Aaron Douglas attempted murder charge dropped mid-trial in Chilliwack
In a sudden and surprising turn of events, an attempted murder charge was dropped against Aaron Douglas in BC Supreme Court Thursday in Chilliwack.
Douglas was released from custody just a few hours ago.
Two days after shooting victim Jeff Karpes testified in court, Crown Counsel took a guilty plea from Douglas on one weapons charge and stayed the attempted murder charge.
"Based on the evidence that had gone before the court we decided there was no substantial likelihood of conviction," Crown lawyer Lori Stevens told the Times Thursday.
Douglas—who has been in custody for close to 19 months and who never asked for a bail hearing in that time—was sentenced to time served, three years probation, and ordered to have no contact with Karpes and the Crown's other witness Theresa Conlon.
Conlon is the mother of one of Douglas's children, and is currently married to Karpes. She testified in court on Monday.
Outside the courthouse Thursday, Douglas's first cousin Roxanne Peters and two of his friends awaited his release.
"He's going to straighten out," Peters said of the troubled Douglas, who has a long criminal record with convictions on weapons and drug charges.
Peters said Douglas's mother died of a drug overdose when he was just four years old, and his father also struggled with substance abuse.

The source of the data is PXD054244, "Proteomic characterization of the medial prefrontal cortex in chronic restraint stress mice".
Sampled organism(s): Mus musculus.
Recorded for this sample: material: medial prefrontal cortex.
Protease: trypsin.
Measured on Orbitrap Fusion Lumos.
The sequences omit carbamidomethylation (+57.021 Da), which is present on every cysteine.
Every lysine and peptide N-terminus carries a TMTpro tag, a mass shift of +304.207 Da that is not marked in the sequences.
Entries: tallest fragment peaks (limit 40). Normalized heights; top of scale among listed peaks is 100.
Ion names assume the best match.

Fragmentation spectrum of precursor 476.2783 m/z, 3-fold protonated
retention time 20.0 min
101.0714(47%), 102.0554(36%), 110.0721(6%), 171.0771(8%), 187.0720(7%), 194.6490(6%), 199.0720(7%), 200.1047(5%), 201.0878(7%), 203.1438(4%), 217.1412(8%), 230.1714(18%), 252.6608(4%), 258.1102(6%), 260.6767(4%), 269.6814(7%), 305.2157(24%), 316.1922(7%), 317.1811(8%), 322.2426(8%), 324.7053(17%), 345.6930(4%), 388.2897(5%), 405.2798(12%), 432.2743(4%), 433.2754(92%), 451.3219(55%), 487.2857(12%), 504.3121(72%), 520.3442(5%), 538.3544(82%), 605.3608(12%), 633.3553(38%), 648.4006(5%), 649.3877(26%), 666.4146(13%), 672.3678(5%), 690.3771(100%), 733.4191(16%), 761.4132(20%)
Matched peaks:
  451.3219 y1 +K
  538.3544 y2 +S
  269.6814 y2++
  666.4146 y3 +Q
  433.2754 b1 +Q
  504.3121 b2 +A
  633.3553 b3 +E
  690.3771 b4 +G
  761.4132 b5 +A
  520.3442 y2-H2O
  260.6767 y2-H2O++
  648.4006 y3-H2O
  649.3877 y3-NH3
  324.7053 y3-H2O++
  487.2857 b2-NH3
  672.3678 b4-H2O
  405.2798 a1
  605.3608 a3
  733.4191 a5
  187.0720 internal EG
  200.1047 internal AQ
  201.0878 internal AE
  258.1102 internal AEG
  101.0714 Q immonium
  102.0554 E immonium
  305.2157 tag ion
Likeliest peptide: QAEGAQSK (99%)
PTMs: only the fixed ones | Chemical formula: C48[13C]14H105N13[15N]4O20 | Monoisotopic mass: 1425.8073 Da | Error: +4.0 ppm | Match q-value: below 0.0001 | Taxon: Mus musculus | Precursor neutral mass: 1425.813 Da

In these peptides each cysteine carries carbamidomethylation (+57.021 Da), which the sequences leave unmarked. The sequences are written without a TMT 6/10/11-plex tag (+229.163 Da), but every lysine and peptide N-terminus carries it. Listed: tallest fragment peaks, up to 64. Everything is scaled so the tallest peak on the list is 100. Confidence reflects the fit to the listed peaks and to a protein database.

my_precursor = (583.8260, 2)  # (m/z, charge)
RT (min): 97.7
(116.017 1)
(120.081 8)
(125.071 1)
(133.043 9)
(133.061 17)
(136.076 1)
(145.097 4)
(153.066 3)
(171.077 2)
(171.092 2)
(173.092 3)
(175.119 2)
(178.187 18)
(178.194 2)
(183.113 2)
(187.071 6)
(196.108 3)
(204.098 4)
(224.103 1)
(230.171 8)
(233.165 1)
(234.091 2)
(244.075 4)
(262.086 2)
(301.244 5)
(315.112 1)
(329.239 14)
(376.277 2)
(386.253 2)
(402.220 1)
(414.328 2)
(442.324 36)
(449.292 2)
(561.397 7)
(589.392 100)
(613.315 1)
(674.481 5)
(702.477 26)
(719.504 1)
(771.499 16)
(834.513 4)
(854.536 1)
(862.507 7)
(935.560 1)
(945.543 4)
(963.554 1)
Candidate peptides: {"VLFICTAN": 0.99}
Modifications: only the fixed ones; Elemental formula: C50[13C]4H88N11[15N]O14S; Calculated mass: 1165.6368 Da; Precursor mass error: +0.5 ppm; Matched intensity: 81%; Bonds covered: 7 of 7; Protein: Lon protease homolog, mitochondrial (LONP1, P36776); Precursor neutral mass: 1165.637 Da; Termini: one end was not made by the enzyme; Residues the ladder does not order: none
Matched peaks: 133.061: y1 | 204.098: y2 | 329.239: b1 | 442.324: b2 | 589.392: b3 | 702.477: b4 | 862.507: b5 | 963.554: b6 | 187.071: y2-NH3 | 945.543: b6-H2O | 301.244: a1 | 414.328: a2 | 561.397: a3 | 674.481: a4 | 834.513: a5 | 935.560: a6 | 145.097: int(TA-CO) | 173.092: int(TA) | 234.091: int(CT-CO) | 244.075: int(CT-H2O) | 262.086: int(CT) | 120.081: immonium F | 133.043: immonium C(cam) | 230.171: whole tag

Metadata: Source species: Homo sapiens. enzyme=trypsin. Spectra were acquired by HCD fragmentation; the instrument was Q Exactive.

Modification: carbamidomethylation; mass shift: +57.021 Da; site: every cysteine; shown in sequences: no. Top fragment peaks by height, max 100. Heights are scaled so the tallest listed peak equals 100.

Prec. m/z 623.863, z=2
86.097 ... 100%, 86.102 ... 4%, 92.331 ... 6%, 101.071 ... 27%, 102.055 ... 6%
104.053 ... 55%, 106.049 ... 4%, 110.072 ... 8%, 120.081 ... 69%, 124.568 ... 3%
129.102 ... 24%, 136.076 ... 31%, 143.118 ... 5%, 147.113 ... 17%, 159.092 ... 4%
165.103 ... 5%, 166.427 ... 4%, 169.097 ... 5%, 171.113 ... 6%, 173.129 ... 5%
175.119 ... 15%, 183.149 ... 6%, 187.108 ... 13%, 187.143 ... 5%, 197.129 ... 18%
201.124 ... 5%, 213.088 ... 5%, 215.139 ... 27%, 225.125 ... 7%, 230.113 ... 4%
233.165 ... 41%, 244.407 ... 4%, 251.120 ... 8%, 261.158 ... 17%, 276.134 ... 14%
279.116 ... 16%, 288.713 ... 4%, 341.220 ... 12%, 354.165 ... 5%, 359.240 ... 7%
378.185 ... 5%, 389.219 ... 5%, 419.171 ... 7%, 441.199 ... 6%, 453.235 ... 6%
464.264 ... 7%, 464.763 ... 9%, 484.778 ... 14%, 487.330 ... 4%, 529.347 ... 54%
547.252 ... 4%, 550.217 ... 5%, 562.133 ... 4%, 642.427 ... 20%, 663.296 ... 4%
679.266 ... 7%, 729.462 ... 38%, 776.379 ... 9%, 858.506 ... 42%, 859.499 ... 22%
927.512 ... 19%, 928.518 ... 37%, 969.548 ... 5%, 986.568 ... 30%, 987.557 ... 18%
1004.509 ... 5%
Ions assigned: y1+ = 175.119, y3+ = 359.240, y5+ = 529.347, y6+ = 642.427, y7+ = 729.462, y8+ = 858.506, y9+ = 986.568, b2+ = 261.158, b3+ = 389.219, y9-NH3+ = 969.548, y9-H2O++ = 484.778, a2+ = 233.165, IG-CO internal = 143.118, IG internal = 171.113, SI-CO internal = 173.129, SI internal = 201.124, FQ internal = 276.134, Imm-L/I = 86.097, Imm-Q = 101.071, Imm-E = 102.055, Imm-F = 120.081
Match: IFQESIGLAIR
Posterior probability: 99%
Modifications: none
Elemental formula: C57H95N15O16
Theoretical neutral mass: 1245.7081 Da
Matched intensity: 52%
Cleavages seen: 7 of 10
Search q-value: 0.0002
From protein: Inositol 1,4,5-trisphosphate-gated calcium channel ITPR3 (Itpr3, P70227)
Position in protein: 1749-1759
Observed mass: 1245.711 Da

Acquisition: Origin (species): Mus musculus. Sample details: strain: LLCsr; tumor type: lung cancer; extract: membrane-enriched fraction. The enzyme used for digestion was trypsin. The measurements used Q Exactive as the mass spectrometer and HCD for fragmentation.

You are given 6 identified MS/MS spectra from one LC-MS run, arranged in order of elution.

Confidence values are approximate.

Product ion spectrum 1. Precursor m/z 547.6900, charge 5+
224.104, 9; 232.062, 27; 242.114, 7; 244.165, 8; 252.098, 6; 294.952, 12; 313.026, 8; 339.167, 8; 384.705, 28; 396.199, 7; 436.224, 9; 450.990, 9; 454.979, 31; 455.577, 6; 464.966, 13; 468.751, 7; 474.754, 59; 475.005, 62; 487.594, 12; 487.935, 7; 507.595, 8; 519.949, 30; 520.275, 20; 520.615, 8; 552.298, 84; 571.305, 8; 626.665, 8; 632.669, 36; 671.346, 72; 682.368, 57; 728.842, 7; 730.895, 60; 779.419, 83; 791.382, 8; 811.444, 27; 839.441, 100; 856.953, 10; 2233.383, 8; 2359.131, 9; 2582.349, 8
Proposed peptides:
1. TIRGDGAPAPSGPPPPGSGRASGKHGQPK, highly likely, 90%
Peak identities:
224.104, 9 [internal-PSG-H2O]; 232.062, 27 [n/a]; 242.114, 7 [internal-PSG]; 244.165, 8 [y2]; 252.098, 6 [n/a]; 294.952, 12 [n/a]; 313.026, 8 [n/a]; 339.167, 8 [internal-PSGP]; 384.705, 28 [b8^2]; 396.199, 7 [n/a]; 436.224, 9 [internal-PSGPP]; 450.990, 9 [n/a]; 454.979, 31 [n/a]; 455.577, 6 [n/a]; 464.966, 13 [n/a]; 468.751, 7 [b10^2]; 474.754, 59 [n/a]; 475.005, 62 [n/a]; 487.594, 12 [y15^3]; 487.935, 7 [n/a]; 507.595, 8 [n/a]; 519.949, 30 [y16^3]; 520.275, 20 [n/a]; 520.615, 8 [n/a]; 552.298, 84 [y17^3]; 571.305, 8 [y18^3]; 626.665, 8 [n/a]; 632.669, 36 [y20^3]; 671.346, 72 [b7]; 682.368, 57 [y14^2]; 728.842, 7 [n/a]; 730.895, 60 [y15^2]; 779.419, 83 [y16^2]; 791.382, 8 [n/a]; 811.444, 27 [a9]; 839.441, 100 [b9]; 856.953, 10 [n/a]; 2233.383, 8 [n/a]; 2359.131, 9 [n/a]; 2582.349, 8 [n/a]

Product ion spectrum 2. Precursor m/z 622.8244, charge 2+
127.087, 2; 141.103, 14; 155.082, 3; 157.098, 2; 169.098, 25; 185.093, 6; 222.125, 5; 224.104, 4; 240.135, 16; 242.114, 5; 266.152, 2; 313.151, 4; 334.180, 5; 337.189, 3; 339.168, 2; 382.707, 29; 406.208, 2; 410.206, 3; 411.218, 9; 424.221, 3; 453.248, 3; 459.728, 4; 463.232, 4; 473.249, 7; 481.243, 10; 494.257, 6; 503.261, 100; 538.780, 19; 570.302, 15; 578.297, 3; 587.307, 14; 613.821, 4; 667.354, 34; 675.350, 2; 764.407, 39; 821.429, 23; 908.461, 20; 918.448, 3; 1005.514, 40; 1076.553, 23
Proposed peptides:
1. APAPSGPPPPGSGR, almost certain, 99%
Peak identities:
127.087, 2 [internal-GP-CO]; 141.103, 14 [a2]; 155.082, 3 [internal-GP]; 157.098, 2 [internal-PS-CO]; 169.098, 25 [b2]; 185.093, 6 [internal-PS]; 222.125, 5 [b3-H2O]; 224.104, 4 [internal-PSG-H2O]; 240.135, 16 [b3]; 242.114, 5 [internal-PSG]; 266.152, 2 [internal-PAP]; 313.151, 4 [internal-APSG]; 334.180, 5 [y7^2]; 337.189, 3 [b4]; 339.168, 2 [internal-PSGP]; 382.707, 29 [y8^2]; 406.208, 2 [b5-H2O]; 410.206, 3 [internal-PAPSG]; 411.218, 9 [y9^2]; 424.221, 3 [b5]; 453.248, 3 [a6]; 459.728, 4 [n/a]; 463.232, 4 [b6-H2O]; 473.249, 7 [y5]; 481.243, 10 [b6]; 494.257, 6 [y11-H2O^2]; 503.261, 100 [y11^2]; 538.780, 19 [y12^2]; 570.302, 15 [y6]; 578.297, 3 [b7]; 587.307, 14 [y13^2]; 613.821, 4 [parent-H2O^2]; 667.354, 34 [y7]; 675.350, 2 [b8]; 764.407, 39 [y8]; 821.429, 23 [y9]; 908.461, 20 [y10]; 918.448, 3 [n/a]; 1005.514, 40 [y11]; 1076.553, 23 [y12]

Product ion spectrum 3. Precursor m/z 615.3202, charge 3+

"He's been dealt a lot of hard cards. Sometimes it's how you deal with life; you go one way or you go the other."
Gunshot residue found on Douglas's clothing was found to be inconclusive evidence that he fired the gun on the day of the shooting, or even that it came from a gun. Experts say that automobile brake pads and exploded air bags can have particles that are difficult to distinguish from gun shot residue.
The case against Douglas rested primarily on the witness testimony of Karpes who was hit by two bullets in the chest while sitting in a vehicle on Dec. 23, 2012.
"It's a whodunnit if I can put it that way," Crown lawyer Pat Beirne said Monday, the first day of the trial.
Karpes spoke through tears in BC Supreme Court on Tuesday, and explained how, as he lay there, he called 9-1-1.
"I told them I was shot," he said. "I told them that Aaron had shot me and that I just wanted my kids to know that I loved them."
The 47-year-old's words were part of his testimony on day two of the trial.
Both Conlon and Karpes testified that they received threatening phone calls from Douglas in the months leading up to the shooting.
"He said he was going to riddle the place, shoot it up," Conlon said of Douglas during her testimony on Monday.
Defence lawyer Ken Beatch went at Karpes hard on Tuesday, painting the shooting victim as a criminal himself. A former drug dealer, Karpes was working as a bootlegger providing an illegal after-hours alcohol delivery service at the time of the shooting.
He was making a delivery to an address on the Skwah First Nation reserve near McCammon traditional elementary school when he was shot. Two days before, Karpes vehicle was shot up as he made a delivery to a Cleveland Avenue home. He escaped that incident with minor injuries from broken glass.